ICCI’s efforts to create a global methane facility (see Global Methane Fund) also led to Mexico’s decision, with Swedish support (eventually joined by the U.S. and Canada) to organize the first-ever ministerial meeting focused on short-lived climate forcers, in Mexico City in September 2012. Twelve ministers and fourteen additional national representatives participated in the half-day Ministerial, which included a presentation by Dr. Ken Newcombe of the Methane Blue Ribbon Panel.
As a result of the ministerial, six nations (Sweden, Mexico, Bangladesh, the U.S., Canada and Ghana) moved forward towards the creation of a global SLCF initiative, eventually named the Climate and Clean Air Coalition to Reduce Short-lived Climate Pollutants. The CCAC was launched officially in Washington DC on February 16, 2012. The CCAC has since expanded to 17 State (plus the European Commission) and 6 Non-state Partners. Its Secretariat is hosted by the UNEP offices in Paris.
Read the “ICCI’s Statement to Ministers at CCAC High Level Assembly.”at COP-19 in Warsaw on November 21, 2013.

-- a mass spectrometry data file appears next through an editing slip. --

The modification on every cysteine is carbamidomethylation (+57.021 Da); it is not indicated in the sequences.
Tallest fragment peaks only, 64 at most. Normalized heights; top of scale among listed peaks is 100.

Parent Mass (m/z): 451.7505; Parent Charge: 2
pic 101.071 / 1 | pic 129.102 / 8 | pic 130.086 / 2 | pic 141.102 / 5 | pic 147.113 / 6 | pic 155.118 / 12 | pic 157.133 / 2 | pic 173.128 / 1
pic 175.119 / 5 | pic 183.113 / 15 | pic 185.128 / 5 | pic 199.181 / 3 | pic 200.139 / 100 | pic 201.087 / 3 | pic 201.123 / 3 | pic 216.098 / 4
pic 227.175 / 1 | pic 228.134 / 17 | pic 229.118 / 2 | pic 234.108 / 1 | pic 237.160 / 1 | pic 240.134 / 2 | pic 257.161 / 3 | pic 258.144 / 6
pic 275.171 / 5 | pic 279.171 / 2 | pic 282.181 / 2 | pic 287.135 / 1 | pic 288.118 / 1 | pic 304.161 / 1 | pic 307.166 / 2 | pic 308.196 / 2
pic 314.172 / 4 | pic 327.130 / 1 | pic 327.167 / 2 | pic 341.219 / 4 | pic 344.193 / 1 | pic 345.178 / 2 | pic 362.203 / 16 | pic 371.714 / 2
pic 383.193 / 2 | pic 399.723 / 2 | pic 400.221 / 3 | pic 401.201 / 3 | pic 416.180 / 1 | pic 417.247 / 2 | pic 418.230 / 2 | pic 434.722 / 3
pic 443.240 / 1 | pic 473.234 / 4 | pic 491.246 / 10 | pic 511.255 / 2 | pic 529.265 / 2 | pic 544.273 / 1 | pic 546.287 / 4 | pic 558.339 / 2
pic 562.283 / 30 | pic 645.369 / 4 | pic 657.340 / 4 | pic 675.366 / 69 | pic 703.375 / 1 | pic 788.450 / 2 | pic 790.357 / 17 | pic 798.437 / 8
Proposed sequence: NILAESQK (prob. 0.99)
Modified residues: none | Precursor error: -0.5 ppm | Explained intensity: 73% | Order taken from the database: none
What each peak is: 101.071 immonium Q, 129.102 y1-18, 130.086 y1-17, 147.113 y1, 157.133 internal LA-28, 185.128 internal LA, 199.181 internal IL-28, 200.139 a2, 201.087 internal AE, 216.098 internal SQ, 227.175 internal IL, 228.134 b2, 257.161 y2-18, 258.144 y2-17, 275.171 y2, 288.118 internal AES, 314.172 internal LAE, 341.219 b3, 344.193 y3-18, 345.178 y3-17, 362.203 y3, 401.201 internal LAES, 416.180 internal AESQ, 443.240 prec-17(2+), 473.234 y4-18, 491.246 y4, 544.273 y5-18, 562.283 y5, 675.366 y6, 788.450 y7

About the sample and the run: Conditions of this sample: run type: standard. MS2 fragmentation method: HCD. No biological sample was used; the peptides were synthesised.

ICCI joined the CCAC as one of its first non-state Partners in July 2012, and focuses its work within the CCAC “focal areas” that have special relevance for cryosphere regions. These include those related to cookstoves and woodstoves (which produce black carbon, of significance near the Andes and Himalayas); oil and gas (which produce methane leaks, as well as black carbon through flaring near the Arctic as well as Kazakhstan’s fields near the Himalayas); open burning; and methane financing. ICCI is a co-lead with the European Commission on both Open Agricultural Burning (with a project proposal focused on the Himalayas and Andean regions), and for Residential Heating (which would focus on cutting black carbon emissions from wood stoves and boilers in OECD nations). It is also is working with the Global Alliance for Clean Cookstoves in the recently-approved CCAC cookstoves project.
For more information, see the CCAC web page at www.unep.org/ccac.